Alzheimer’s: Betting Against the House
Alzheimer's disease is an irreversible, progressive brain disorder that slowly destroys memory and thinking skills. And eventually, it will even undermine your ability to carry out the simplest of tasks. It is the most common cause of dementia among older adults (not counting the side effects of pharmaceutical drugs), and, in most people, symptoms first appear in the mid-60s. It is currently untreatable and irreversible, although there are five drugs of marginal value designed to temporarily help with memory and thinking problems. None of these drugs, though, treats the underlying cause of the disease or slows its progression. According to the CDC, 5.7 million Americans currently live with Alzheimer's, a disease that kills more people than breast and prostate cancer combined. It is the sixth leading cause of death in the United States. But wait; it gets worse. The number of Americans with Alzheimer's is expected to more than double to about 14 million over the next 40 years.
The exact causes of Alzheimer's disease aren't known, but the dominant theory is that it is related to problems with brain proteins that fail to function normally, disrupt the work of brain cells, and unleash a series of toxic events. In other words, neurons are damaged, lose connections to each other, and eventually die. Specifically, the two hallmark pathologies required for a diagnosis of Alzheimer's disease are the extracellular plaque deposits of the β-amyloid peptide (Aβ) and the flame-shaped neurofibrillary tangles of the microtubule binding protein tau:1
- Beta-amyloid peptides (Aβ) are leftover fragments of arger proteins. When these fragments cluster together, they have a toxic effect on neurons and disrupt cell-to-cell communication. Over time, these clusters form larger deposits called amyloid plaques, which also include other cellular debris. It should be noted that roughly 30% of people who have brains "chock-full" of ß Aβ (at autopsy) never showed any signs of dementia before they died, which is where tau proteins come into play.
- Tau proteins play a part in a neuron's internal support and transport system to carry nutrients and other essential materials into the neuron--and waste material out. In Alzheimer's disease, tau proteins change shape, misfold, and organize themselves into structures called neurofibrillary tangles. These tangles disrupt the transport system and are toxic to cells. Some researchers suspect that it is the combined insults of Aβ and tau that drive the often-dramatic decline seen in Alzheimer's. Although the brain may be able to compensate for the deficits caused by ß-amyloid, once tau starts to spread, that pushes your brain over the edge.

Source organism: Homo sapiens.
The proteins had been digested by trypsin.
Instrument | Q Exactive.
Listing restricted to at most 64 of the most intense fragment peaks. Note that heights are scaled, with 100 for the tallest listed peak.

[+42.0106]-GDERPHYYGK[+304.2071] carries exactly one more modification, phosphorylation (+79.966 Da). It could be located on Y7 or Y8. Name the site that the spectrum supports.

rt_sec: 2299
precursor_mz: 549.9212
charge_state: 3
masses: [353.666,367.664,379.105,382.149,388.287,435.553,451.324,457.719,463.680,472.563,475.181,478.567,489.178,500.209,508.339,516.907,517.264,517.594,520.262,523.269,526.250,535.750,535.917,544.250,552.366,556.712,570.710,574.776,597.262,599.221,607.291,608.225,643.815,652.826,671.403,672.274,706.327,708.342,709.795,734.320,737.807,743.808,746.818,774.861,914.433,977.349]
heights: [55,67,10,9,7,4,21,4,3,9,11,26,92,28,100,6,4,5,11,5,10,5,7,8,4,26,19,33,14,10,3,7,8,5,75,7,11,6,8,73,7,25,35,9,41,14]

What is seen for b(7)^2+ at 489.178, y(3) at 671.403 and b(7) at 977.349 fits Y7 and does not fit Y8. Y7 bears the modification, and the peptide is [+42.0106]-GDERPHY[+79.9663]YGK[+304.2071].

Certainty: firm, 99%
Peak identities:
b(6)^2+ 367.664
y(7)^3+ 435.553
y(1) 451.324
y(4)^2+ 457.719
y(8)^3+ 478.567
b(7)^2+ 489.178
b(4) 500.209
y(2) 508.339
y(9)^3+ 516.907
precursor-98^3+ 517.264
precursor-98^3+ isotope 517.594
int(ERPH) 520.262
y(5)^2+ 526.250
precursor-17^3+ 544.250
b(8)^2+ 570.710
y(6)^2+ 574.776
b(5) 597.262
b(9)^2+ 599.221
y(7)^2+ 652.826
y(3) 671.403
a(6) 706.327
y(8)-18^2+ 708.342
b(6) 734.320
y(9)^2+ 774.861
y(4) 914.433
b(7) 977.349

Alzheimer's disease is characterized clinically by a progressive and gradual decline in cognitive function driven by the build-up of Aβ plaque and tau proteins. The damage most often starts in the hippocampus, the region of the brain that controls memory, but the process begins years before the first symptoms ever appear. The loss of neurons spreads in a somewhat predictable pattern to other regions of the brains. By the late stage of the disease, the brain has shrunk significantly.
Scientists believe that, for most people, the changes in brain proteins is caused by a combination of genetic, lifestyle, and environmental factors that affect the brain over time. (In less than 1% of cases, Alzheimer's is the result of specific genetic changes that virtually guarantee a person will develop the disease regardless of lifestyle. These rare occurrences usually result in the onset of the disease in middle age.
To summarize, most current Alzheimer's research is focused on Aβ and tau.
A Different Theory
Back in 2016, Berislav Zlokovic, the director of the Zilkha Neurogenetic Institute,2 received a series of grants to explore his theory that leaky blood vessels in the brain might be a prime driver of Alzheimer's and that fixing those leaks might prevent the disease. In 2019, the results of that study were finally published, and they are interesting to say the least.
As Dr. Zlokovic, who is also chair and professor of the physiology and biophysics department at the Keck School of Medicine of USC, explains, "The brain contains 400 miles of blood vessels that can stretch from Los Angeles to San Francisco. If there is a leak along this vascular tube and the pothole is, for example, near the hippocampus -- the center of learning and memory -- that can contribute to the development of dementia and Alzheimer's disease. We can delay the onset or slow the progression of Alzheimer's if we are able to fix leaky capillaries when they first start, some 10 to 15 years before Alzheimer's symptoms even surface."
According to Zlokovic's theory, when the blood-brain barrier breaks down, the leak along this vascular tube allows many blood-derived toxic products, cells, and pathogens to enter the brain and damage circuits involved in memory and learning.